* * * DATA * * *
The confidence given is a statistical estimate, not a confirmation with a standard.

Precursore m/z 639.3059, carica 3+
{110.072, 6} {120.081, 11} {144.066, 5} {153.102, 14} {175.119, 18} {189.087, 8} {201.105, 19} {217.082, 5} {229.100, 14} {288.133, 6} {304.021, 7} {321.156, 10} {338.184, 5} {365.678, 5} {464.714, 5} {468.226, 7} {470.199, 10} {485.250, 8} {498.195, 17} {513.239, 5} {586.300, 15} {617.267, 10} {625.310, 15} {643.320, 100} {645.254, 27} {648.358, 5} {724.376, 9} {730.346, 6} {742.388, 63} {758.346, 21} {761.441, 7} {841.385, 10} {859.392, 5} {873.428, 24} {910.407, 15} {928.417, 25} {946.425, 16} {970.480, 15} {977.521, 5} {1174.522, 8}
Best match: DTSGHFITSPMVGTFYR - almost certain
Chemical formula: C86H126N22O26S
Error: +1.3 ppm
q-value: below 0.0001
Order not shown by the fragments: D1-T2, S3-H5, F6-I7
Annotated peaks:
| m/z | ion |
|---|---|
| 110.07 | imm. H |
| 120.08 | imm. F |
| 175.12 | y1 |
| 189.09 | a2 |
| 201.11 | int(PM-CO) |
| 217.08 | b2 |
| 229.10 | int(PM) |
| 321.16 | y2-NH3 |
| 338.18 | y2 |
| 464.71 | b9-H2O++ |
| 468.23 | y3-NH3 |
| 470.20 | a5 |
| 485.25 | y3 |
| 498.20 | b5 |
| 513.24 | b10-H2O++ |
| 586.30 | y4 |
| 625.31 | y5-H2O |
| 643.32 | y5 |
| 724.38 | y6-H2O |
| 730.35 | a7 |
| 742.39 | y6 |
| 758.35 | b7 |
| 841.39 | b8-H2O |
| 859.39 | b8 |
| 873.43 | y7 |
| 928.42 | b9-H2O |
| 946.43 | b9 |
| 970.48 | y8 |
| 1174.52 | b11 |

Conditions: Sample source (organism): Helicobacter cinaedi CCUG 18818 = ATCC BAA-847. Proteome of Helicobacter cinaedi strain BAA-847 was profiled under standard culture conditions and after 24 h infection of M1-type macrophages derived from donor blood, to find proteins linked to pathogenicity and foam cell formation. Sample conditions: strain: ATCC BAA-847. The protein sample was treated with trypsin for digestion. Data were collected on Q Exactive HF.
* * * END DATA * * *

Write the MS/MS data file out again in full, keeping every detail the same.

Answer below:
The confidence given is a statistical estimate, not a confirmation with a standard.

Precursore m/z 639.3059, carica 3+
{110.072, 6} {120.081, 11} {144.066, 5} {153.102, 14} {175.119, 18} {189.087, 8} {201.105, 19} {217.082, 5} {229.100, 14} {288.133, 6} {304.021, 7} {321.156, 10} {338.184, 5} {365.678, 5} {464.714, 5} {468.226, 7} {470.199, 10} {485.250, 8} {498.195, 17} {513.239, 5} {586.300, 15} {617.267, 10} {625.310, 15} {643.320, 100} {645.254, 27} {648.358, 5} {724.376, 9} {730.346, 6} {742.388, 63} {758.346, 21} {761.441, 7} {841.385, 10} {859.392, 5} {873.428, 24} {910.407, 15} {928.417, 25} {946.425, 16} {970.480, 15} {977.521, 5} {1174.522, 8}
Best match: DTSGHFITSPMVGTFYR - almost certain
Chemical formula: C86H126N22O26S
Error: +1.3 ppm
q-value: below 0.0001
Order not shown by the fragments: D1-T2, S3-H5, F6-I7
Annotated peaks:
| m/z | ion |
|---|---|
| 110.07 | imm. H |
| 120.08 | imm. F |
| 175.12 | y1 |
| 189.09 | a2 |
| 201.11 | int(PM-CO) |
| 217.08 | b2 |
| 229.10 | int(PM) |
| 321.16 | y2-NH3 |
| 338.18 | y2 |
| 464.71 | b9-H2O++ |
| 468.23 | y3-NH3 |
| 470.20 | a5 |
| 485.25 | y3 |
| 498.20 | b5 |
| 513.24 | b10-H2O++ |
| 586.30 | y4 |
| 625.31 | y5-H2O |
| 643.32 | y5 |
| 724.38 | y6-H2O |
| 730.35 | a7 |
| 742.39 | y6 |
| 758.35 | b7 |
| 841.39 | b8-H2O |
| 859.39 | b8 |
| 873.43 | y7 |
| 928.42 | b9-H2O |
| 946.43 | b9 |
| 970.48 | y8 |
| 1174.52 | b11 |

Conditions: Sample source (organism): Helicobacter cinaedi CCUG 18818 = ATCC BAA-847. Proteome of Helicobacter cinaedi strain BAA-847 was profiled under standard culture conditions and after 24 h infection of M1-type macrophages derived from donor blood, to find proteins linked to pathogenicity and foam cell formation. Sample conditions: strain: ATCC BAA-847. The protein sample was treated with trypsin for digestion. Data were collected on Q Exactive HF.